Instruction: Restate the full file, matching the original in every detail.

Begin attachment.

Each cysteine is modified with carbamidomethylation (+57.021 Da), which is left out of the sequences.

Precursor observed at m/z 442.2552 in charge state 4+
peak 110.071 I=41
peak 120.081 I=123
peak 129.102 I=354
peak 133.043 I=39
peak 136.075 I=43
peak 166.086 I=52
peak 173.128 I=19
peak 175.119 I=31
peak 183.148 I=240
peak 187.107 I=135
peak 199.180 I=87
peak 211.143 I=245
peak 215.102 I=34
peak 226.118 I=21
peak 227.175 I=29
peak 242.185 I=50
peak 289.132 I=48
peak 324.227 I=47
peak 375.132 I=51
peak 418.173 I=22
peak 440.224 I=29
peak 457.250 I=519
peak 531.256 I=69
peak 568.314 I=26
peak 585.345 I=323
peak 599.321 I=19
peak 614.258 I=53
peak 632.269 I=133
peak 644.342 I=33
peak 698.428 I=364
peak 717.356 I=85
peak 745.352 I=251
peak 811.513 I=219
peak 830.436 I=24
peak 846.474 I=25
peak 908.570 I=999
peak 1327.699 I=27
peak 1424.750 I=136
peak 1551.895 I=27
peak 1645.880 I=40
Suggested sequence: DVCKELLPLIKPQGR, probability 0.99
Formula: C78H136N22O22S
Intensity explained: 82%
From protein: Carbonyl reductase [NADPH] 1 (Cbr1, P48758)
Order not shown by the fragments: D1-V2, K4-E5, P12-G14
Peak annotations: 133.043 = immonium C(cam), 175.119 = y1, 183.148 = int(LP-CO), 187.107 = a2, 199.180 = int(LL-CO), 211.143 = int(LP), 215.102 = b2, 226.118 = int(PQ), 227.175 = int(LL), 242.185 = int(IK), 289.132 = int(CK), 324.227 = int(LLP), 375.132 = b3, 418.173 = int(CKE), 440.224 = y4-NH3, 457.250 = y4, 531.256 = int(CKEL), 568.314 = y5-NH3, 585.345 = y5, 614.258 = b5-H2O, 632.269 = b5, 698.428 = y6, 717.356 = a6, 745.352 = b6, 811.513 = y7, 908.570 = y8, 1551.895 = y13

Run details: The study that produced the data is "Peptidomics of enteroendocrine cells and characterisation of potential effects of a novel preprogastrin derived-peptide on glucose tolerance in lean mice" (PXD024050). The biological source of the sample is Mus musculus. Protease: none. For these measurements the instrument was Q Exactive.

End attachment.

Each cysteine is modified with carbamidomethylation (+57.021 Da), which is left out of the sequences.

Precursor observed at m/z 442.2552 in charge state 4+
peak 110.071 I=41
peak 120.081 I=123
peak 129.102 I=354
peak 133.043 I=39
peak 136.075 I=43
peak 166.086 I=52
peak 173.128 I=19
peak 175.119 I=31
peak 183.148 I=240
peak 187.107 I=135
peak 199.180 I=87
peak 211.143 I=245
peak 215.102 I=34
peak 226.118 I=21
peak 227.175 I=29
peak 242.185 I=50
peak 289.132 I=48
peak 324.227 I=47
peak 375.132 I=51
peak 418.173 I=22
peak 440.224 I=29
peak 457.250 I=519
peak 531.256 I=69
peak 568.314 I=26
peak 585.345 I=323
peak 599.321 I=19
peak 614.258 I=53
peak 632.269 I=133
peak 644.342 I=33
peak 698.428 I=364
peak 717.356 I=85
peak 745.352 I=251
peak 811.513 I=219
peak 830.436 I=24
peak 846.474 I=25
peak 908.570 I=999
peak 1327.699 I=27
peak 1424.750 I=136
peak 1551.895 I=27
peak 1645.880 I=40
Suggested sequence: DVCKELLPLIKPQGR, probability 0.99
Formula: C78H136N22O22S
Intensity explained: 82%
From protein: Carbonyl reductase [NADPH] 1 (Cbr1, P48758)
Order not shown by the fragments: D1-V2, K4-E5, P12-G14
Peak annotations: 133.043 = immonium C(cam), 175.119 = y1, 183.148 = int(LP-CO), 187.107 = a2, 199.180 = int(LL-CO), 211.143 = int(LP), 215.102 = b2, 226.118 = int(PQ), 227.175 = int(LL), 242.185 = int(IK), 289.132 = int(CK), 324.227 = int(LLP), 375.132 = b3, 418.173 = int(CKE), 440.224 = y4-NH3, 457.250 = y4, 531.256 = int(CKEL), 568.314 = y5-NH3, 585.345 = y5, 614.258 = b5-H2O, 632.269 = b5, 698.428 = y6, 717.356 = a6, 745.352 = b6, 811.513 = y7, 908.570 = y8, 1551.895 = y13

Run details: The study that produced the data is "Peptidomics of enteroendocrine cells and characterisation of potential effects of a novel preprogastrin derived-peptide on glucose tolerance in lean mice" (PXD024050). The biological source of the sample is Mus musculus. Protease: none. For these measurements the instrument was Q Exactive.